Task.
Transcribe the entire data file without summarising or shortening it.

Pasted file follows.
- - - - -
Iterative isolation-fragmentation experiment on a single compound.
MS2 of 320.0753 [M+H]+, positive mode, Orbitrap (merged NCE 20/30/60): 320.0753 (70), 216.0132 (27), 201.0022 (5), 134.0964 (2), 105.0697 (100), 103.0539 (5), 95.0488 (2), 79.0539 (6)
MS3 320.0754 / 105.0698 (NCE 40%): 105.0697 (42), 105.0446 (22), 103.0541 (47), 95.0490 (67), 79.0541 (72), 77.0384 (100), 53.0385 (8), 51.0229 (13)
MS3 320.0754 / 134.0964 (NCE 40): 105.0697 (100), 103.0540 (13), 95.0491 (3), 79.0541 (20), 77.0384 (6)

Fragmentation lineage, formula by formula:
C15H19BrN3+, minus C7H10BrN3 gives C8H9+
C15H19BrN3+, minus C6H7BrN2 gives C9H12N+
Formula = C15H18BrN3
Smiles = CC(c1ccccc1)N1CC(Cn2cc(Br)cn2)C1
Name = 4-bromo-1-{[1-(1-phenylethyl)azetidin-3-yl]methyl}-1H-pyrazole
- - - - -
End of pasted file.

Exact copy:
Iterative isolation-fragmentation experiment on a single compound.
MS2 of 320.0753 [M+H]+, positive mode, Orbitrap (merged NCE 20/30/60): 320.0753 (70), 216.0132 (27), 201.0022 (5), 134.0964 (2), 105.0697 (100), 103.0539 (5), 95.0488 (2), 79.0539 (6)
MS3 320.0754 / 105.0698 (NCE 40%): 105.0697 (42), 105.0446 (22), 103.0541 (47), 95.0490 (67), 79.0541 (72), 77.0384 (100), 53.0385 (8), 51.0229 (13)
MS3 320.0754 / 134.0964 (NCE 40): 105.0697 (100), 103.0540 (13), 95.0491 (3), 79.0541 (20), 77.0384 (6)

Fragmentation lineage, formula by formula:
C15H19BrN3+, minus C7H10BrN3 gives C8H9+
C15H19BrN3+, minus C6H7BrN2 gives C9H12N+
Formula = C15H18BrN3
Smiles = CC(c1ccccc1)N1CC(Cn2cc(Br)cn2)C1
Name = 4-bromo-1-{[1-(1-phenylethyl)azetidin-3-yl]methyl}-1H-pyrazole